hospital2

The new Adventist Health Tehachapi Valley Hospital as photographed on May 3, 2017.

Issues with doors, electrical work, waiting room space and flooring still need to be addressed and approved by the state before the new Adventist Health Tehachapi Valley hospital can open.

Adventist Health is working in partnership with Tehachapi Valley Healthcare District "to bring closure to door issues, to get staff and stock in order to get public occupancy from the state. Once this is achieved Adventist Health will be completely taking all remaining work," said Warren Tetz, the vice president of construction for Adventist Health.

He provided an update on the hospital at the Dec. 6 Tehachapi Economic Development Council meeting.

In a Dec. 11 interview, AHTV President Jeff Lingerfelt said, "We can see the finish line."

"We are still not in the position to be driving the cart, it's TVHD, until we get staff and stock," Lingerfelt said. "They are trying to work with us to allow us, and obviously we have a lot of resources over here trying to push the project through, but until we get staff and stock, our hands are somewhat tied.”

Tetz said Dec. 6 that once the state actually approves the doors, Adventist Health will be able to allow non-construction employees to occupy the building and get the building ready to open to the public.

“Doors remain the biggest wildcard, and after we have many projects we will have to be starting,” Tetz said. He added these projects include automatic door openers, fixing gaps on patient room doors to be fire and smoke compliant, raising counter tops that are too low and need to be higher; and a small demolition and reconstruction of the waiting room to make it larger and help protect patient’s privacy.

Eugene Suksi, chief executive officer of the Tehachapi Valley Healthcare District, which currently controls and spearheads the improvements at the new hospital, said in a phone interview that 28 or more doors have a greater than one-eighth inch gap, this is unacceptable to state code and standards, and it needs to be fixed first before an inspection.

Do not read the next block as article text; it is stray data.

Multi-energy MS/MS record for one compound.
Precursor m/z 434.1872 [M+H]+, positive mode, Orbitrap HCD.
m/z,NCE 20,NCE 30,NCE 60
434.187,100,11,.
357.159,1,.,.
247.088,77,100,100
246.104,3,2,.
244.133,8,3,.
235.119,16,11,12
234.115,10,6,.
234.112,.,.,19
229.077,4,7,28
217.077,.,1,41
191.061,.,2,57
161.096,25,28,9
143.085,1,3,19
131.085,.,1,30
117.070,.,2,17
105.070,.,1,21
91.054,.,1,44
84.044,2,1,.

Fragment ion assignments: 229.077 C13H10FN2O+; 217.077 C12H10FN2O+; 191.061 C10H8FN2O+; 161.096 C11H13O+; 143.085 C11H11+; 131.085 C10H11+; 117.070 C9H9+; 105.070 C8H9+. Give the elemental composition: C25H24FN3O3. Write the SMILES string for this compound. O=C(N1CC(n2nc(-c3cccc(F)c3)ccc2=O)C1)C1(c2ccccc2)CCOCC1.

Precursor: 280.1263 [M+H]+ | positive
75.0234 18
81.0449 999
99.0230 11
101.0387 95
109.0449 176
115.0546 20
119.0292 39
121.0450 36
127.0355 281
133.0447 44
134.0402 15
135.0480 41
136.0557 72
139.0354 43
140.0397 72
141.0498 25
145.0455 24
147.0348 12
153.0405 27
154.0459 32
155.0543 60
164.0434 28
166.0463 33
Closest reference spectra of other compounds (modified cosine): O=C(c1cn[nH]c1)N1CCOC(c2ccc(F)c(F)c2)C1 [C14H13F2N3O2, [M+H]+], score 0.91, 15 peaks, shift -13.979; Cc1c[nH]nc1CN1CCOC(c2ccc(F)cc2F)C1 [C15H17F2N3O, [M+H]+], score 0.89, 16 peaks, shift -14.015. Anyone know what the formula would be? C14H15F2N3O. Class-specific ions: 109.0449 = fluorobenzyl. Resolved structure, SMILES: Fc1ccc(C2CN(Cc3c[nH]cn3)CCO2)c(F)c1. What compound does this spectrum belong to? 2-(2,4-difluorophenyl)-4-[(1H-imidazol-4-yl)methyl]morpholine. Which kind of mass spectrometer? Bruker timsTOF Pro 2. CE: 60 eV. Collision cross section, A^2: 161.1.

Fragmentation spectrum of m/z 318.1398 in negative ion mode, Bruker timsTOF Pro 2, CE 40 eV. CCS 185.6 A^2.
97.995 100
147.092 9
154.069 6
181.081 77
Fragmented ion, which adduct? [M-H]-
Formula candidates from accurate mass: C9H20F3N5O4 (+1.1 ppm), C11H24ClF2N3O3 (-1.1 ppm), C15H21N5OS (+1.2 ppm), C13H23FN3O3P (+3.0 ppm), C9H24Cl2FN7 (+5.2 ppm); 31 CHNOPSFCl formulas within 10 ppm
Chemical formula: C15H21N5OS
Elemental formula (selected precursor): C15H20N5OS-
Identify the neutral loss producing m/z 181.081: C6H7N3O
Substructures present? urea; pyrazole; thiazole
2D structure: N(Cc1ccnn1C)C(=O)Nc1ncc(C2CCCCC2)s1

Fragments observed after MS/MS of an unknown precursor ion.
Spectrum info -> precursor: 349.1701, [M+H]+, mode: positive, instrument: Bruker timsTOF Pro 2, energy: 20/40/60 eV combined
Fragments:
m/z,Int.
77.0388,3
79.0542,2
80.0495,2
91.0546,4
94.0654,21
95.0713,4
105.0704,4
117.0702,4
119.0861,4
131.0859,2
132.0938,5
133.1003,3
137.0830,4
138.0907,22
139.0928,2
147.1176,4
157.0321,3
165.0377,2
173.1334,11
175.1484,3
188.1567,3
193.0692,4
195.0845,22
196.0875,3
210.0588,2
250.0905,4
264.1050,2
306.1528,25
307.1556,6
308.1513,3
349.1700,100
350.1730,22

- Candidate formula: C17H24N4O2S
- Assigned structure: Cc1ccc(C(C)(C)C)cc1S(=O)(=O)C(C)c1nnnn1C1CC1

On Dec. 11, Lingerfelt and Tetz said the doors are wider than they need to be and the rating label is not visible to ensure correct standards. The steal caps on the edge of the doors, to help prevent damage, are also not in compliance with codes.

Tetz said that in a dry storage room, there are electrical breakers directly across from pressurized plumbing. This has to move for safety reasons, since if the pipe broke, it could cause the electrical to short circuit. There is also a drain inside the room; therefore, it can't be used as a dry room.

On the north side of the building, the waiting room and emergency department entrance don't have some automatic openings or a button to push for wheelchair accessibility. These will also have to be fixed.

Tetz said the emergency waiting room is not large enough to accommodate patients when the hospital opens. He added that the current hospital location is seeing on average 40 to 50 patients daily and the area in the new hospital will not support those patients comfortably. The reception desk windows and the design don't protect patients' privacy, due to close proximity, said Tetz.

Also, on some sections of flooring, the material is coming up, said Tetz.

The 25-bed critical access hospital is estimated to cost more than $100 million.

Suksi commented that the reason the cost is so high has to do with design, construction delays and escalating costs.

In the TVHD board of directors' Nov. 21 minutes, Adventist Health was stated to be reaching its estimated budget of $27 million to help fund the project. Any additional costs, Adventist Health would discuss with TVHD.